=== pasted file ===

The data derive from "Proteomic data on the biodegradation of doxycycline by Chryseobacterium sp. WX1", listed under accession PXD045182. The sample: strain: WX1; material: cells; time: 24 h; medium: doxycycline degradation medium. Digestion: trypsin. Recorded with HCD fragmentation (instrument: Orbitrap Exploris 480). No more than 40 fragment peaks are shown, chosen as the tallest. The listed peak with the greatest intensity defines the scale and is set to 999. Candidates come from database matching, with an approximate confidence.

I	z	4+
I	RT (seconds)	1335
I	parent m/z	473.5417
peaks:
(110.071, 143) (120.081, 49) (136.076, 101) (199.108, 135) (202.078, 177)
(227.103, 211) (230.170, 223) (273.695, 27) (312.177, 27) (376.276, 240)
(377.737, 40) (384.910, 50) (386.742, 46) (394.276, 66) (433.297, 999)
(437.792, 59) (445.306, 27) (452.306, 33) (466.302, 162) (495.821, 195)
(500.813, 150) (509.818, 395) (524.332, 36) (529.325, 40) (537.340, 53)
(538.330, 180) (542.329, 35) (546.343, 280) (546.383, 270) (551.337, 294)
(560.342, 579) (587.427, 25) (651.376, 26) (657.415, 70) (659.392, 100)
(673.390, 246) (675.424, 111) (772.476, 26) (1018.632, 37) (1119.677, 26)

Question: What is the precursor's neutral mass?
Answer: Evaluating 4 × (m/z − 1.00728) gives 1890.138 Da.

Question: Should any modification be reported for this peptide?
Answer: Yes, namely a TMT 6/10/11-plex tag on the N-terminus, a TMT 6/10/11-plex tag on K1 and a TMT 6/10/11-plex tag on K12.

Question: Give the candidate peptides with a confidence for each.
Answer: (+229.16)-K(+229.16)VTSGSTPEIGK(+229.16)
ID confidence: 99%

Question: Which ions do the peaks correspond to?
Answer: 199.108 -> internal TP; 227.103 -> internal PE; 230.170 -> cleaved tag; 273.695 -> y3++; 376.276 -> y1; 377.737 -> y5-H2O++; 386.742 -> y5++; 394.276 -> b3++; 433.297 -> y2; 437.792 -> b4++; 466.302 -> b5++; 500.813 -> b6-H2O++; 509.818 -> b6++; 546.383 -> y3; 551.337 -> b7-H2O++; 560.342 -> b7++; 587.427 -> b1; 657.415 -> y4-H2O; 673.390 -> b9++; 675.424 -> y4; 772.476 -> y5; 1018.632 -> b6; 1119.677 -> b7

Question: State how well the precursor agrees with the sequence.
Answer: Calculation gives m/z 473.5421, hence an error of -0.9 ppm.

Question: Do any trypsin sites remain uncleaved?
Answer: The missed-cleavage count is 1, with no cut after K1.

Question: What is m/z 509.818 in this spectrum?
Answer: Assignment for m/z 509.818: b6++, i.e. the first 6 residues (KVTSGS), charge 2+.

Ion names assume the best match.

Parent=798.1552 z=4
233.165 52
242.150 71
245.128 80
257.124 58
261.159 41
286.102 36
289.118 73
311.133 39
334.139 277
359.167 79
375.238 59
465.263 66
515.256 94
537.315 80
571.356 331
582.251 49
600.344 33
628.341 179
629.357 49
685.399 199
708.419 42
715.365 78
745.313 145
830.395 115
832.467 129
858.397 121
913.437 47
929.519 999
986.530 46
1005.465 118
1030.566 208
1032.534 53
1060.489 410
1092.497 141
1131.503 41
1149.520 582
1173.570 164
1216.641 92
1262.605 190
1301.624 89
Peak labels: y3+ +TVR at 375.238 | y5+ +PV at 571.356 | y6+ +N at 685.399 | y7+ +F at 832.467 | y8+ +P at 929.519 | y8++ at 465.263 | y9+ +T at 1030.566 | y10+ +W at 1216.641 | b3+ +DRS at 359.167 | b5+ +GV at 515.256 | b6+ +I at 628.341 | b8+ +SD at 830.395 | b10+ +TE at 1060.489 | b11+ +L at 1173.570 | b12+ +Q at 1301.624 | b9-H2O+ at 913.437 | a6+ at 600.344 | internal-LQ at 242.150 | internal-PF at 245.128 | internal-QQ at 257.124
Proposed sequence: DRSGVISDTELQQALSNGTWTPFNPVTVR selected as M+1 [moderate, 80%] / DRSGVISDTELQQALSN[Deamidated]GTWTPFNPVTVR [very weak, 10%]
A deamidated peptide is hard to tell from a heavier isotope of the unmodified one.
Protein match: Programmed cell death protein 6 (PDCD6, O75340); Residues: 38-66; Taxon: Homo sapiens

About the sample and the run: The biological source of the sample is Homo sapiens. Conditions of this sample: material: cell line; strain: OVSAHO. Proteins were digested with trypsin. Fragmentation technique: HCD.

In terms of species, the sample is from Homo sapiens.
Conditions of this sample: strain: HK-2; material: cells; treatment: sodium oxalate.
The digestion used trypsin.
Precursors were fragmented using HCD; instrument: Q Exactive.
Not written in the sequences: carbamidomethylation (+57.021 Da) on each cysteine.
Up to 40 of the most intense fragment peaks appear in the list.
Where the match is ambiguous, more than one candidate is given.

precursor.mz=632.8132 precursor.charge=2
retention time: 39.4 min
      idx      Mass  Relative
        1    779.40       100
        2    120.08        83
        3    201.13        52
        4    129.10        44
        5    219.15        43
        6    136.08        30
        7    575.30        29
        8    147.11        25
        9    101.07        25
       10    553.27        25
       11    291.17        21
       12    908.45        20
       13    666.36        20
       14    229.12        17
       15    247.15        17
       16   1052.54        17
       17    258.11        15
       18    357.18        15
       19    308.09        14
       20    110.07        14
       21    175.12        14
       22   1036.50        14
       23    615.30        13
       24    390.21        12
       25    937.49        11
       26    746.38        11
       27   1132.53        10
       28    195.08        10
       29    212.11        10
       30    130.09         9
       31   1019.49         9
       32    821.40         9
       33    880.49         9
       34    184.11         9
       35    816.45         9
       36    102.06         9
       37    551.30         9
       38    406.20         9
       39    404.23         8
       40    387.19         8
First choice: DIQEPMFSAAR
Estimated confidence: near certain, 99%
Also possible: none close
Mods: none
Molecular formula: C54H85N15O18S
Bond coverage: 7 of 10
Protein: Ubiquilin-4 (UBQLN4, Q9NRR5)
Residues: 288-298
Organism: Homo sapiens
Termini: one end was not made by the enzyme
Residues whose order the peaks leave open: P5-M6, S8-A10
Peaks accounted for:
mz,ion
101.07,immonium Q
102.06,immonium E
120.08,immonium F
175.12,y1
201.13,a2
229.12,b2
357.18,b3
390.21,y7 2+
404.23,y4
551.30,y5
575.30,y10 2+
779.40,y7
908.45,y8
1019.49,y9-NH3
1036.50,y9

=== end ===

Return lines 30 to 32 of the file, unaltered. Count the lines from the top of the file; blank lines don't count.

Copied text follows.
Parent=798.1552 z=4
233.165 52
242.150 71